Author’s Spotlight: Jessica Russell Interview

Jessica Russell, author of Hot Winter Sun.

1. First, introduce yourself a bit. What is your name (or pen name) and where are you from?

My name is Jesse Broadt, but I use a pen name, Jessica Russell. I live on the outskirts of Myrtle Beach SC, although I’m not originally from here.

2. Next, tell us a bit about your most recent work. Is this your first published book? What is it about and what genre would you classify it as?

I have been a professional web content writer for approximately 16 years, but last year I published my first novel-length work of fiction, Hot Winter Sun. It is a murder mystery-romance that is set against the backdrop of the English Civil War and is very rich in history.

3. Tell us a bit about your main character; what are they like, how did they come about, and what are some of their strengths and weaknesses?

The main character is Catherine Trefelner, who was raised in a radically Puritan home but nevertheless marries into a Royalist household. She is well educated but poor, which makes her feel caught between two worlds. She is a woman of strong character, but is sometimes too trusting. Catherine is not the typical female heroine in a historical fiction novel. Rather than a larger-than-life character, she has a calm and quiet demeanor and is a thinker as opposed to someone who acts and reacts based on emotion. This gives her a mysterious quality that attracts and intrigues certain people.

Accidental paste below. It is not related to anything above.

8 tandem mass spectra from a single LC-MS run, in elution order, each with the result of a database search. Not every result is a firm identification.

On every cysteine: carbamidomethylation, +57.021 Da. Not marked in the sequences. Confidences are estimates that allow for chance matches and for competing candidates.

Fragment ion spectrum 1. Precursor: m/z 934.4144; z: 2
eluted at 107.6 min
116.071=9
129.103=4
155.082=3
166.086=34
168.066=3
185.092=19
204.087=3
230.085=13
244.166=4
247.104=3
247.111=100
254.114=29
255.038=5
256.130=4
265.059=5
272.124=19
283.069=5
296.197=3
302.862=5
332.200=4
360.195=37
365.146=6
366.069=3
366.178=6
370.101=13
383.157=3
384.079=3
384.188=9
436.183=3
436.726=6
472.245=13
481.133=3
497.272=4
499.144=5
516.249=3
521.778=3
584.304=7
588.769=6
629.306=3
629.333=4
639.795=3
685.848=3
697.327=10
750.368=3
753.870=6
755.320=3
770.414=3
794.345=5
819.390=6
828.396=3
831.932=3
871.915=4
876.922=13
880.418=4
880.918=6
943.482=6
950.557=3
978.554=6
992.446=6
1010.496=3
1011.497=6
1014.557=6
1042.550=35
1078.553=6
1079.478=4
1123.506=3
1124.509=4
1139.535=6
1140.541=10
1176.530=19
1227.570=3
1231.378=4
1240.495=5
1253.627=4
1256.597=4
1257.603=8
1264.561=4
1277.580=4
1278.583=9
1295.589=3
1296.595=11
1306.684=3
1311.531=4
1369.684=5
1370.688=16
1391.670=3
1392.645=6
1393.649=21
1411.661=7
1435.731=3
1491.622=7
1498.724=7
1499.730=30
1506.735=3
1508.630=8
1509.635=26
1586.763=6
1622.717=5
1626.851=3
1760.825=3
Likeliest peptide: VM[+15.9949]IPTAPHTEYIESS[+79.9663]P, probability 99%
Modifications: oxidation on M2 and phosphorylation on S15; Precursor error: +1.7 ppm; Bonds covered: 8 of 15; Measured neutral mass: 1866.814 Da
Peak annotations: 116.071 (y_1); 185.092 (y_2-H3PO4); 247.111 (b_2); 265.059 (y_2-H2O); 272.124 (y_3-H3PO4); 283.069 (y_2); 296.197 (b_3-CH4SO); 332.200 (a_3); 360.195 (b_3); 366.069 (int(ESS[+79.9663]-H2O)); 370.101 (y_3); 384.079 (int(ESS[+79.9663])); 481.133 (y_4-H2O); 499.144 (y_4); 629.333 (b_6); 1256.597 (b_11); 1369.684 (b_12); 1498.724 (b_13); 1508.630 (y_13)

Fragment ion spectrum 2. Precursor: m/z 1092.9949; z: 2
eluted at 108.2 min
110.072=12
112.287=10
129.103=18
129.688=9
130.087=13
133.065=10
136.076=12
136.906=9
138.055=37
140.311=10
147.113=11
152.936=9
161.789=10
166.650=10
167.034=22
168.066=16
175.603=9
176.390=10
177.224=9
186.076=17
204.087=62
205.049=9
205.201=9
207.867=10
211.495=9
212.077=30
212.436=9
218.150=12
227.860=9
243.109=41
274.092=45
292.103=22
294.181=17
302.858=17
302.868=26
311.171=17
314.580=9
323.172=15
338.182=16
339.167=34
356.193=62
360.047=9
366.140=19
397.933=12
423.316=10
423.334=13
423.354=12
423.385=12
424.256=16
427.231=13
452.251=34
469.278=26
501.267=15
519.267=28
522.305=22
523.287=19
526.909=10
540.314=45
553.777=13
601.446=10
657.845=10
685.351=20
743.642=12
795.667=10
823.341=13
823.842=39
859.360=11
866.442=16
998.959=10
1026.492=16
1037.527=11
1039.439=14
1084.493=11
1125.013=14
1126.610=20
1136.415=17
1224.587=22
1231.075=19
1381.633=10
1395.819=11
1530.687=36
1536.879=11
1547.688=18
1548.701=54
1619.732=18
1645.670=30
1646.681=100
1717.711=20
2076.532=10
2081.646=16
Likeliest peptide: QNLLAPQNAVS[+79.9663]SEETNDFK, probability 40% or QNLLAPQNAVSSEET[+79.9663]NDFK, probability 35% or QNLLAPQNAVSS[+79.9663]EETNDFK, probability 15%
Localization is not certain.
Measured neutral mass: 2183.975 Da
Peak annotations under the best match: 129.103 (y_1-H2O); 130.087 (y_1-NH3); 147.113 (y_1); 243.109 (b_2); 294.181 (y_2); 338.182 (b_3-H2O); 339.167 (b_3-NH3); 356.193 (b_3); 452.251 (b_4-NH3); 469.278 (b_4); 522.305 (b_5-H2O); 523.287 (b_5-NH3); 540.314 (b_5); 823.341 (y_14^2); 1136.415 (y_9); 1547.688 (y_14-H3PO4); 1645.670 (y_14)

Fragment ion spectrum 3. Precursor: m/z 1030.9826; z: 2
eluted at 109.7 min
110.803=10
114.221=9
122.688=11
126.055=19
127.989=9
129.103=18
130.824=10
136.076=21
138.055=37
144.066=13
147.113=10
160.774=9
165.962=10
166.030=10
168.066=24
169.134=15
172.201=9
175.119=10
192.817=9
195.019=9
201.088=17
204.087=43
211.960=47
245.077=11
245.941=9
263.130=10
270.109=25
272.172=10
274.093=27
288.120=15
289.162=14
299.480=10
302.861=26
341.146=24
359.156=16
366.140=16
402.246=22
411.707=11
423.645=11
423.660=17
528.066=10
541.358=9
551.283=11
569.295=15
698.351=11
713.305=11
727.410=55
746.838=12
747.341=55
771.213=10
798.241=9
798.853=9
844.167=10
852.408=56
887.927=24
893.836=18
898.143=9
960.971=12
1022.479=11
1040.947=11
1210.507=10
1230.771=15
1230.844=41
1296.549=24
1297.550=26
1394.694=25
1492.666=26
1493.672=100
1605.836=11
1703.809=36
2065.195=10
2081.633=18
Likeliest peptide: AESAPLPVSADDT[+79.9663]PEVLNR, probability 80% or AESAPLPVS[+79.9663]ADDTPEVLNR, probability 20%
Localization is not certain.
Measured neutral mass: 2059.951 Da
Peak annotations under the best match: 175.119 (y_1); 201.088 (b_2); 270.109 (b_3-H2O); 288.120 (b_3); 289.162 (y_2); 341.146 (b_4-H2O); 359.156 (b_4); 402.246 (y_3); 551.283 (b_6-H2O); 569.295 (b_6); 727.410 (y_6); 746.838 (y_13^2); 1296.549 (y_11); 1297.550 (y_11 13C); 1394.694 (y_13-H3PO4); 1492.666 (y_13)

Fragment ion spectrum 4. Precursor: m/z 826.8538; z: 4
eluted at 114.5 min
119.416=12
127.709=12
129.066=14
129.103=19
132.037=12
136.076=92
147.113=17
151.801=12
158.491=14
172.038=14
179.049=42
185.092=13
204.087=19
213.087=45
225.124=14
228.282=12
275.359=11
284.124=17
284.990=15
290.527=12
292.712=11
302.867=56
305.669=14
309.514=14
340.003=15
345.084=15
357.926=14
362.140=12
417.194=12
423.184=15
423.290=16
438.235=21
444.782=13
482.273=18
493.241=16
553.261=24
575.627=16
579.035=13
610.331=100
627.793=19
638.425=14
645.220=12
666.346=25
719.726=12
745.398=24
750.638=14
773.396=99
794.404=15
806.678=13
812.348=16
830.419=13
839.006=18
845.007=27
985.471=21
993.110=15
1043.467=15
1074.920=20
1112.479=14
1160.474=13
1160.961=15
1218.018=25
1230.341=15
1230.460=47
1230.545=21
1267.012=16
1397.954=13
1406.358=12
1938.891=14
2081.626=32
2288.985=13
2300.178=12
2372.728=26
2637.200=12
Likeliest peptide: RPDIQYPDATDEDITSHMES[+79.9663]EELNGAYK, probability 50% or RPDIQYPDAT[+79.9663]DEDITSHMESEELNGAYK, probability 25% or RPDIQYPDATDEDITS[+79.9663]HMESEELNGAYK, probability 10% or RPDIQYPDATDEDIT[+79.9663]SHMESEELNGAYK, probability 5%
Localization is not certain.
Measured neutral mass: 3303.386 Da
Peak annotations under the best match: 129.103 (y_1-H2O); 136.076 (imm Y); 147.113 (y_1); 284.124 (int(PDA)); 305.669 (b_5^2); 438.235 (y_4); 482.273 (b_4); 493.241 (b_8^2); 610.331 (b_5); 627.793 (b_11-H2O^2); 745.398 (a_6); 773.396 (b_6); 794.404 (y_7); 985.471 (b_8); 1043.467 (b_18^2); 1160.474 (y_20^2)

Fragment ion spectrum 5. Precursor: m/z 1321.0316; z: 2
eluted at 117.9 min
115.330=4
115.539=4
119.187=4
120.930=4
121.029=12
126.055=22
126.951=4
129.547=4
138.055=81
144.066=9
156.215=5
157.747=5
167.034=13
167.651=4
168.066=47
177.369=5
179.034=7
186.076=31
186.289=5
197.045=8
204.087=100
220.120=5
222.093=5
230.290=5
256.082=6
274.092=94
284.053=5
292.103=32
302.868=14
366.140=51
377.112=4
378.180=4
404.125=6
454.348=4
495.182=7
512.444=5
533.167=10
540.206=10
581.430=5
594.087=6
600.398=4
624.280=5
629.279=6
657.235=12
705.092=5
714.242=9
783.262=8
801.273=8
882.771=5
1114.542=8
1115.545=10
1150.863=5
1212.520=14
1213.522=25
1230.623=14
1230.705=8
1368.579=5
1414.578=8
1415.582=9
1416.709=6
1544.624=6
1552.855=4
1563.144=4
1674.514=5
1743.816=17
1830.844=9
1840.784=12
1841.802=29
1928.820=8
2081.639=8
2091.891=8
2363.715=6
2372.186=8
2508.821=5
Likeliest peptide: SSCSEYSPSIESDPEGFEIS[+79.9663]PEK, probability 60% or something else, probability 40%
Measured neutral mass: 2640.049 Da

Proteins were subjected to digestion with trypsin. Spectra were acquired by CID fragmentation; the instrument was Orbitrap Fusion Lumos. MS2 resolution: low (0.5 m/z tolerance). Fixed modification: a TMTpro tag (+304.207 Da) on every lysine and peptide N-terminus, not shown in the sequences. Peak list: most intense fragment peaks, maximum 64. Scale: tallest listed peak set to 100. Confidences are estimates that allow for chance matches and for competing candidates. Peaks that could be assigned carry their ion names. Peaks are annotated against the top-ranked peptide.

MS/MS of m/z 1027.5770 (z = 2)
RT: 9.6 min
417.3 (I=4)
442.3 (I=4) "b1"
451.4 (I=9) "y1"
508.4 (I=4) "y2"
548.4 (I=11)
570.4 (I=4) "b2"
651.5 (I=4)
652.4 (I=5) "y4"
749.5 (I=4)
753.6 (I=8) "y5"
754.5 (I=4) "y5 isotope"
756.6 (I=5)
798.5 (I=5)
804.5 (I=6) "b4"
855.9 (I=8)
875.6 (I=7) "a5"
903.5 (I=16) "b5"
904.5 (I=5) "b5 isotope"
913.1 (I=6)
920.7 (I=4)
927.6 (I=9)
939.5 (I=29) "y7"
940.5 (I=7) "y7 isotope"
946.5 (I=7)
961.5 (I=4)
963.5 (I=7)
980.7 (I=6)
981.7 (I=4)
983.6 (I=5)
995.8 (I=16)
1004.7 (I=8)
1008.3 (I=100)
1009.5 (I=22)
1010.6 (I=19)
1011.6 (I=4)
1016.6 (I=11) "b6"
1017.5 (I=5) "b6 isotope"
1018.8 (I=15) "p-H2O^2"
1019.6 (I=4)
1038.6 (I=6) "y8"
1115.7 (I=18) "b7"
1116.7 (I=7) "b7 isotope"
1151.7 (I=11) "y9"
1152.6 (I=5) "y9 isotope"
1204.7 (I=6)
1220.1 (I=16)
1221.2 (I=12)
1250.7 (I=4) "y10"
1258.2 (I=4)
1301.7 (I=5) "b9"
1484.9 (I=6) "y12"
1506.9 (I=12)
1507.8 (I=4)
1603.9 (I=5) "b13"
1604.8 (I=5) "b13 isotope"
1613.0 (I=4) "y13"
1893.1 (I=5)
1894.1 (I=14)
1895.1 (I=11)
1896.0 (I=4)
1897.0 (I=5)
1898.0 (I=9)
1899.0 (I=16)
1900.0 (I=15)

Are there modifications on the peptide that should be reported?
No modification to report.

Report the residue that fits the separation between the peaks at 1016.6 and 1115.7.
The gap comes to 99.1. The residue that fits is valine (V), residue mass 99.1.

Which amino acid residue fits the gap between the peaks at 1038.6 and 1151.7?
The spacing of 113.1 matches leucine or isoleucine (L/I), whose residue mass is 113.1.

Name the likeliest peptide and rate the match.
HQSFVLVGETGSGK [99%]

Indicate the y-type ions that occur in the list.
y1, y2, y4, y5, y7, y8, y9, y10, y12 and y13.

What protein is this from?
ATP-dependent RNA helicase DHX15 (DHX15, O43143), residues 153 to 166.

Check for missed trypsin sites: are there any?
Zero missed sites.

4. What was your hardest scene to write in this (or any) book?

The most difficult scene to write was probably the one involving the death of one of the main characters. To get it right, I pretended it was one of my own family members and that’s probably something I could never bear to do again, but it did make the grief very realistic.

5. Did you go the traditional route when publishing your book or did you choose to self-publish?

I initially had the interest of a traditional publisher, but because my story is meaty rather than fleshy, there was some conflict. I didn’t want to sacrifice the subplot and the historical dialogue for endless pages of cheesy sex scenes. I branched out on my own and found an excellent press for independent authors, where I keep 100% of my royalties and my book is made available not just on Amazon, but on a dozen other major retail sites for books. I just couldn’t sacrifice what I knew was a great story and multidimensional characters for the sake of cheap scenes that add little or nothing to the book.

6. What would you say is the most difficult part of your writing journey and what advice would you give to other writers?

Prior to publishing I thought that writing a book was the most difficult part. However, I learned that in reality, the hardest part of the journey is all the work that comes AFTER you’re published. Advertising and promoting are ongoing tasks that you have to do on a continuous basis after your book is on the market. So while the writing of a novel eventually comes to an end, the marketing never does. And it is definitely like another full-time job! I would advise other writers to map out a strategic plan for marketing that is both affordable and realistic.

7. Do you want each book to stand on its own, or are you trying to build a body of work with connections between each book?

I am currently writing a sequel to Hot Winter Sun, which will feature Catherine’s daughter as the heroin. I am hoping to do several more after that featuring the next generations.